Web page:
Warning: this is a post about parenting. Shepherding, really, is a word that I prefer as “parenting” has been used to describe anything and everything that an individual deems helpful/useful, basically any interaction between a parent and a child is considered parenting and… right. So, I suppose I’ll abandon that word.
On Saturday, we took Ezra to the park. Josh has played catch with him before, but he’s never taught him how to hit. Possibly because Ezra’s five. Anyway, Saturday, we took his bat and ball and took to the GORGEOUS day. It took about four tries before he ever hit the ball. The amazing thing was that I learned a lot about his character. When his father told him to hold the bat a certain way, to stand a certain way and watch the ball – things he didn’t tell him immediately … hey, he’s never played baseball with a five year old, I assumed he sort of forgot that you start knowing absolutely nothing – Ezra hit a stride and hit it almost every time after that. I was pretty amazed at his learning curve.
One of the teaching moments that happened that day, though, occurred before he hit his stride. He got very discouraged and I could see that he was starting to tear up. He kept having to go retrieve the ball from behind him and basically was getting no pay off. He thought this game was going to be fun! I called him over and asked what the problem was – which of course was…he didn’t like feeling like he didn’t know what he was doing. (Pretty sure every adult can sympathize.) I told him I understood why he felt that way, but that he should continue to try – then I reminded him that nine months ago, he didn’t speak French. When he started attending French school, he didn’t understand what people were saying. The most exciting part of life is that we’re not born with information already installed. If we want to do something new, we get to learn something new. It’s what makes life stimulating and it’s through those adventures that we find out what is important to us and what we want to do with our lives. I was so proud of him for listening and then returning to playing baseball with his dad (for hours).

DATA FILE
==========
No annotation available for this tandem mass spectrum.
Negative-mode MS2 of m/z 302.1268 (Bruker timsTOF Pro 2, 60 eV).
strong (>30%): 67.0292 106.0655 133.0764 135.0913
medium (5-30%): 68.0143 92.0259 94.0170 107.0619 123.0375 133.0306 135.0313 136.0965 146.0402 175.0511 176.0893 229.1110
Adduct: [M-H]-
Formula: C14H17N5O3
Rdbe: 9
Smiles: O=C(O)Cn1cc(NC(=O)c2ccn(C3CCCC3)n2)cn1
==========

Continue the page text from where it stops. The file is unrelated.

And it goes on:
When I got home, I saw a headline about P.Diddy spending $360,000 on a car for his 16-year old son. Apparently, people had strong reactions to that information. On the one hand, my thought was, “That’s…none of my business.” On the other hand, if I remove the names and think of it as “a father” (as in, any father) did this for his son, it does make me sad. Everyone says money is relative, “expensive” is relative, but that’s not true or relevant to this scenario. A lot of people holding strong opinions may have felt it was gratuitous and proud in such an economic time as the one facing the US. It may have been that their own financial woes influenced their thoughts. I can’t say – I didn’t read the article. But, when I think of what I want for my child, I can’t think of any justification, regardless of my income.
As a parent, I don’t want to remove the tension that will build my son’s character and reveal his purpose. The things he doesn’t know, the questions that will face him – I have no interest in and he gains nothing from my interrupting what should be an invaluable process. Our desires reveal our hearts, what we hold dear and how we are willing to proceed to get what we want. You learn so much from desire – even when the end result is not attaining what you first wanted. Oftentimes, through the process of focusing on and seeking a desire, we are changed. We’re led to the very purpose of our lives. God has beautifully instilled desires that should draw us closer to Him, in dependence and reverence. I wouldn’t refrain from buying my son a $360,000 car because the car is expensive and he will almost certainly not be prepared for that sort of responsibility. I would refrain because I am telling my son – at 16 – that his desires are satisfied on a whim, immediately. He need not sit with them, feel longing, determine their value. In this way, I am removing all of the opportunities for my son to develop a purpose, a goal, a character, a spiritual center. I am circumventing a system that God lovingly and omnisciently put into place that allows him to be stimulated and engaged and curious and driven about the world around him.
Does that one act do that? I don’t know – I doubt it. But it doesn’t bode well, let’s put it that way.